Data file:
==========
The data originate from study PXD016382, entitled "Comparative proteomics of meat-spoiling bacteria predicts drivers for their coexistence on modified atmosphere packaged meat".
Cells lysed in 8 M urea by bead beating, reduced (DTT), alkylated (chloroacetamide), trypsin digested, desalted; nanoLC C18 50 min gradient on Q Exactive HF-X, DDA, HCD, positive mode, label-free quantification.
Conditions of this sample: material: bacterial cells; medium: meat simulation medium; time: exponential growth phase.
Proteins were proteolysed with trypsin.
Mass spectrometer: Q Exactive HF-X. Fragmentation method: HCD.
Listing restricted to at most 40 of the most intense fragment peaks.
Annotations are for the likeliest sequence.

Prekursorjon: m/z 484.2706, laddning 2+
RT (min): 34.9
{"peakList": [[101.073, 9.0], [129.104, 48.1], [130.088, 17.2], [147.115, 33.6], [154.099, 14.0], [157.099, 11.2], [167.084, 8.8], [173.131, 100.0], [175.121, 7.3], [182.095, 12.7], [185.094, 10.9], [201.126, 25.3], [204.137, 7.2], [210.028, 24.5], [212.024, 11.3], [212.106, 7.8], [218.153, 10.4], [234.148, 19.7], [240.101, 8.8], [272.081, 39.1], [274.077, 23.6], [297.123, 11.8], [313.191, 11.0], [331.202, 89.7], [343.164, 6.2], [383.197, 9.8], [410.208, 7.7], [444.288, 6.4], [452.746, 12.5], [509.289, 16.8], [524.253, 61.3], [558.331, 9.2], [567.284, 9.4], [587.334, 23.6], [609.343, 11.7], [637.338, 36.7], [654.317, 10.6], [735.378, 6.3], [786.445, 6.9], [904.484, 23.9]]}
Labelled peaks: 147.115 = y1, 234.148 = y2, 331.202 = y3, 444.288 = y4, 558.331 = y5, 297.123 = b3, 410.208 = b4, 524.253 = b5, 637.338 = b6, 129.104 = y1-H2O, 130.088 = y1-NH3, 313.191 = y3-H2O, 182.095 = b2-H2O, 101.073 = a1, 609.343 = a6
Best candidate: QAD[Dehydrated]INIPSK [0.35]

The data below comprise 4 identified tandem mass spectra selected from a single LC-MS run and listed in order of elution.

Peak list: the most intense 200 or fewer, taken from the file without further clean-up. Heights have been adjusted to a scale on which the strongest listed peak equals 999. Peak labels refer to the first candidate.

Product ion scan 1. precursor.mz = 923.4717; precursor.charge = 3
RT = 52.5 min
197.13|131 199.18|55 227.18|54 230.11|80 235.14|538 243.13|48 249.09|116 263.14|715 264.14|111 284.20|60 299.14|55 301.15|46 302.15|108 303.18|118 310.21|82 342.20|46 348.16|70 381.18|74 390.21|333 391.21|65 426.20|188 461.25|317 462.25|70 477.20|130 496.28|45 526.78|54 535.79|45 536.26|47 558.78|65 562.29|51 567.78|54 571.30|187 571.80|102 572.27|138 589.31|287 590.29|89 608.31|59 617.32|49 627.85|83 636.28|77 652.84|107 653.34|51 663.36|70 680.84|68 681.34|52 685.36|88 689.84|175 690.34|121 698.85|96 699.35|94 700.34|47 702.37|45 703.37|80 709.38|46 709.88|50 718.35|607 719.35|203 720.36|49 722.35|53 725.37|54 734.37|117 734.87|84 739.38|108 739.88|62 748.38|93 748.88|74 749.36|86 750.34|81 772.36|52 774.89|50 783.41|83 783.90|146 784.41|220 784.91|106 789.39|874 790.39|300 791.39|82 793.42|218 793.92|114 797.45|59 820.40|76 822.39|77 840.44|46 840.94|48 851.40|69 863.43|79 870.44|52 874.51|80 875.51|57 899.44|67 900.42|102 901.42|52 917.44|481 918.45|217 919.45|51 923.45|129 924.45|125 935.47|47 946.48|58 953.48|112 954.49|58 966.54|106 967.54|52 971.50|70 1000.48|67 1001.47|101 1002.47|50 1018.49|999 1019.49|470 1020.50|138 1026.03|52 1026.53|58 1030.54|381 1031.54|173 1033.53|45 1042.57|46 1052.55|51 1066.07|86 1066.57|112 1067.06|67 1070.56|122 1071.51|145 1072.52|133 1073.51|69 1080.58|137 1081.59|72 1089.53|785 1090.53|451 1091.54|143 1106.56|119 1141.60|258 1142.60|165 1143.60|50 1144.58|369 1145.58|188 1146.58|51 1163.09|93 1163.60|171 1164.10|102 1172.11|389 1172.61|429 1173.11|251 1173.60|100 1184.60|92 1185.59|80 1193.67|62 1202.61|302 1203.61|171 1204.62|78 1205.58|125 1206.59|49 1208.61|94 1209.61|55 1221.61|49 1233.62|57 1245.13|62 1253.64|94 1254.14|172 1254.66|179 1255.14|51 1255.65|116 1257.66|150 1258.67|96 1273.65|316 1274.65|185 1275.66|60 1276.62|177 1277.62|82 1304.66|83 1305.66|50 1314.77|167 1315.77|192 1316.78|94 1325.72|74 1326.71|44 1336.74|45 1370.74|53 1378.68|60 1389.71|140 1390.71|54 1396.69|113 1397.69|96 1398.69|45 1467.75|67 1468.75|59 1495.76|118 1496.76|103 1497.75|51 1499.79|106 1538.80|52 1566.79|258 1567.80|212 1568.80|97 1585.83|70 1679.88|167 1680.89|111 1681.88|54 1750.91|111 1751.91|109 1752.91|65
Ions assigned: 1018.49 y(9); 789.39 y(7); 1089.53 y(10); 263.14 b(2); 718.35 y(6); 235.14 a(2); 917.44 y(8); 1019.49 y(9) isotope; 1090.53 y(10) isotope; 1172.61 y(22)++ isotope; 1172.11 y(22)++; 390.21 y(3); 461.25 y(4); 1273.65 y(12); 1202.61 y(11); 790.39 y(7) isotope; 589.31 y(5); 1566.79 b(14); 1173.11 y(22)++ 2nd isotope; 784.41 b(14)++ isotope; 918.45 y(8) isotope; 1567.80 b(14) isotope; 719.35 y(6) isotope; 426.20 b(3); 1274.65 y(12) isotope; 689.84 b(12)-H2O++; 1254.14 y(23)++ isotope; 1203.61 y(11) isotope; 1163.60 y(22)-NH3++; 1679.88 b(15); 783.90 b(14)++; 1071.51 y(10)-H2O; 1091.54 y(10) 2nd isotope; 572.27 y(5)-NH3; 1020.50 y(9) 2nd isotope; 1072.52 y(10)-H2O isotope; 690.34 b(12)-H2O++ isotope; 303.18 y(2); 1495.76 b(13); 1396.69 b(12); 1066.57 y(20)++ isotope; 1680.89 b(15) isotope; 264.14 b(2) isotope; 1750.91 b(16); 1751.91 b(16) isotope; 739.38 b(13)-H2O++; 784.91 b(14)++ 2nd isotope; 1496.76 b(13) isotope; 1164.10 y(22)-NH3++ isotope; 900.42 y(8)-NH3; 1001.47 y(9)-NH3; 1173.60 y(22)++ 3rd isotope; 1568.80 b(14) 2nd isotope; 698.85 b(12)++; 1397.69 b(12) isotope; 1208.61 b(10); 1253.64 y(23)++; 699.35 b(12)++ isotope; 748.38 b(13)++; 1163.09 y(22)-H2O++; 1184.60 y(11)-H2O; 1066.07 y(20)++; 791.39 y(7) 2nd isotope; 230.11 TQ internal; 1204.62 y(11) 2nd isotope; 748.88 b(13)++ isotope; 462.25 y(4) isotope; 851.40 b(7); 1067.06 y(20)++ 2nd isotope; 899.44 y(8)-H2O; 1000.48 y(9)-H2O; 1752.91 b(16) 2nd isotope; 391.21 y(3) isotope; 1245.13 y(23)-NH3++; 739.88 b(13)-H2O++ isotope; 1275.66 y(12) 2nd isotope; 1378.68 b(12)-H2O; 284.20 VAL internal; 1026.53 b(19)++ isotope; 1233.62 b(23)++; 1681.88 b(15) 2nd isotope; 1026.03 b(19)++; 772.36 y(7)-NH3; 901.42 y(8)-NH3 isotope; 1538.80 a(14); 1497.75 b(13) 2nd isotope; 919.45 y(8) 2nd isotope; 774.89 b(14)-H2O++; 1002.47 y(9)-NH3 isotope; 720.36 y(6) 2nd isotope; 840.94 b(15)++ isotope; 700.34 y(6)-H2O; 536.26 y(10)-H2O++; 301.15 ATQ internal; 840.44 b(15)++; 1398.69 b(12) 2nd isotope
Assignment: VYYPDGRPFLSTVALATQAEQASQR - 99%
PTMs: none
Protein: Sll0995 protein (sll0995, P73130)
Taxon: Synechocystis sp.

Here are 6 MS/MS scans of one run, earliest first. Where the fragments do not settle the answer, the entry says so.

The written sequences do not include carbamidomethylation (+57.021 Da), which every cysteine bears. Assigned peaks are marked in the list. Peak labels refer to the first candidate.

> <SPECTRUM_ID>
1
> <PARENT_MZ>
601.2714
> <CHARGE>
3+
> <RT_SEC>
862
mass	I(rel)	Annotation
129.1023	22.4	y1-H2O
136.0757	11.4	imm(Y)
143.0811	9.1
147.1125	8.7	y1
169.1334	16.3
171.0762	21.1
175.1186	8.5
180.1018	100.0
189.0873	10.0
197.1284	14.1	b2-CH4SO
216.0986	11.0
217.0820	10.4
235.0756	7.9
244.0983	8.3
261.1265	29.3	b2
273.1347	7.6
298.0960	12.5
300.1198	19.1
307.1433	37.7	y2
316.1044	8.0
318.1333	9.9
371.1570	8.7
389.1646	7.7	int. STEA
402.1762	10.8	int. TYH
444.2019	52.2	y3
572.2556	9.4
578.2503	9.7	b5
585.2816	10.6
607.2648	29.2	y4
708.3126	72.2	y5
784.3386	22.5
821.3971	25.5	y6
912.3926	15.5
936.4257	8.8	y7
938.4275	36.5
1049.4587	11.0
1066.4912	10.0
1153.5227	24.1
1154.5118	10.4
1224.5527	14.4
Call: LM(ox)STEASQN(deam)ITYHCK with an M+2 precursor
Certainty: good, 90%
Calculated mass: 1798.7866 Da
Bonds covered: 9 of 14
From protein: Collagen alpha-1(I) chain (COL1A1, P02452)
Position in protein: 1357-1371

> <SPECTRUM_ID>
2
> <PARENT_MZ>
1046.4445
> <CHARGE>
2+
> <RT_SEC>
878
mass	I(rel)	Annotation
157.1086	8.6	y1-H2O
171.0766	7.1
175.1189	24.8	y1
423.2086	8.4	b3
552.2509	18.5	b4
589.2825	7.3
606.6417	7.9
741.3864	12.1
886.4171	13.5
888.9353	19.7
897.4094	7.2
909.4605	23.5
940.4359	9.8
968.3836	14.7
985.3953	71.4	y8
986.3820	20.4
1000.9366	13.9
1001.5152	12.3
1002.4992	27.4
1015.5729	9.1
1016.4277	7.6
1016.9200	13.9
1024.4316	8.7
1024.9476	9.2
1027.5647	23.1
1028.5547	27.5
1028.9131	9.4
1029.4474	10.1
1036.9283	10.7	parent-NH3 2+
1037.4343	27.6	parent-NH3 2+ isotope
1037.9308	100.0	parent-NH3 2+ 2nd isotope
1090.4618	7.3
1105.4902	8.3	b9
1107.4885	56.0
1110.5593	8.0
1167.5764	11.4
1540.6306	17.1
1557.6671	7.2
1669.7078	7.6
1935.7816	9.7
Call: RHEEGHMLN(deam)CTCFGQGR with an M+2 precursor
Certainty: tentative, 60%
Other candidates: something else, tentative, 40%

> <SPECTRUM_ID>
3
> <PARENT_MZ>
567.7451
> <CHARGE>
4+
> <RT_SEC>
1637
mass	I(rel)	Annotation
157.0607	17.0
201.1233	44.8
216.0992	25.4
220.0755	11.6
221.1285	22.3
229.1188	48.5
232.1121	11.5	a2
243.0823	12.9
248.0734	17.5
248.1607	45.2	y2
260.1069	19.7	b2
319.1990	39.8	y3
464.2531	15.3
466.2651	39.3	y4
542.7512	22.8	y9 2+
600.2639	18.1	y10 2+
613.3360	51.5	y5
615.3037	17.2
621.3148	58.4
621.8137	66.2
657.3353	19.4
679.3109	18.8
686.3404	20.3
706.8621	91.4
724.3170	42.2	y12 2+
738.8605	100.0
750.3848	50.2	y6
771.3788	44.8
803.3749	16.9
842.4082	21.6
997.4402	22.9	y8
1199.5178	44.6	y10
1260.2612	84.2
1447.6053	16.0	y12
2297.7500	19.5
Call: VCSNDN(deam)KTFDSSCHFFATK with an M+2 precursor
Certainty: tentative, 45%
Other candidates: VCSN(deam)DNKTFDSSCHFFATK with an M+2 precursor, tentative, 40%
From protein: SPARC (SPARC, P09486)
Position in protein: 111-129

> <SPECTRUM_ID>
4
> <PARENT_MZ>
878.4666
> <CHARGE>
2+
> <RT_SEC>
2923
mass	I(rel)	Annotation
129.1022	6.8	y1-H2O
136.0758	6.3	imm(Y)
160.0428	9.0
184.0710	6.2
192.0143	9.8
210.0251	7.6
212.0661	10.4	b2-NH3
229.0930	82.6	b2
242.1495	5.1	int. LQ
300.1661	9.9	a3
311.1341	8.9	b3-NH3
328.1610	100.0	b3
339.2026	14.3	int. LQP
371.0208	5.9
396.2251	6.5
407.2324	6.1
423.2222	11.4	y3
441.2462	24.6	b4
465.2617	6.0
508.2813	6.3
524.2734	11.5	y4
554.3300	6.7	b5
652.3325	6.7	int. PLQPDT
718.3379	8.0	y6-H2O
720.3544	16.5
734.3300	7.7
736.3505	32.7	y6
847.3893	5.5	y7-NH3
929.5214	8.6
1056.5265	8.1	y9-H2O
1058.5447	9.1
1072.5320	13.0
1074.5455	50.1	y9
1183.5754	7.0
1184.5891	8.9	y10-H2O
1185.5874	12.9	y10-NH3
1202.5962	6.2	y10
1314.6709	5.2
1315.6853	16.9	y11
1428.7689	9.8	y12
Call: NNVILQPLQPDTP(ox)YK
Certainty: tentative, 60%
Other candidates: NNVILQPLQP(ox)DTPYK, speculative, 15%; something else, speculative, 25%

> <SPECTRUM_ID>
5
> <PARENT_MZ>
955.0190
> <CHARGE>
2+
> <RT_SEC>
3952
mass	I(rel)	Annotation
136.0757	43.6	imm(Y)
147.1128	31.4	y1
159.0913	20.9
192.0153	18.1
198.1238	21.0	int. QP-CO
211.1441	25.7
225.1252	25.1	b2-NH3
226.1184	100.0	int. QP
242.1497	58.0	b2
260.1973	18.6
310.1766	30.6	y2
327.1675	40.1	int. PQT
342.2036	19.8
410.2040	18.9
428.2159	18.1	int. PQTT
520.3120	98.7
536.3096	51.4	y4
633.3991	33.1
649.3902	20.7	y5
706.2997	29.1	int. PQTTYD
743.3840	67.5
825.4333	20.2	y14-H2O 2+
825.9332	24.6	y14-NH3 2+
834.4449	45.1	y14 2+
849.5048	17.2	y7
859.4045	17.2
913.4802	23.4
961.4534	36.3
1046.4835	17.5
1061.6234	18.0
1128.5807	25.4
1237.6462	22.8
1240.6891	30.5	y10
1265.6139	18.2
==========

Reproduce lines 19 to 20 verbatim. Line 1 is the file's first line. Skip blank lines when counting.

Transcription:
Assignment: VYYPDGRPFLSTVALATQAEQASQR - 99%
PTMs: none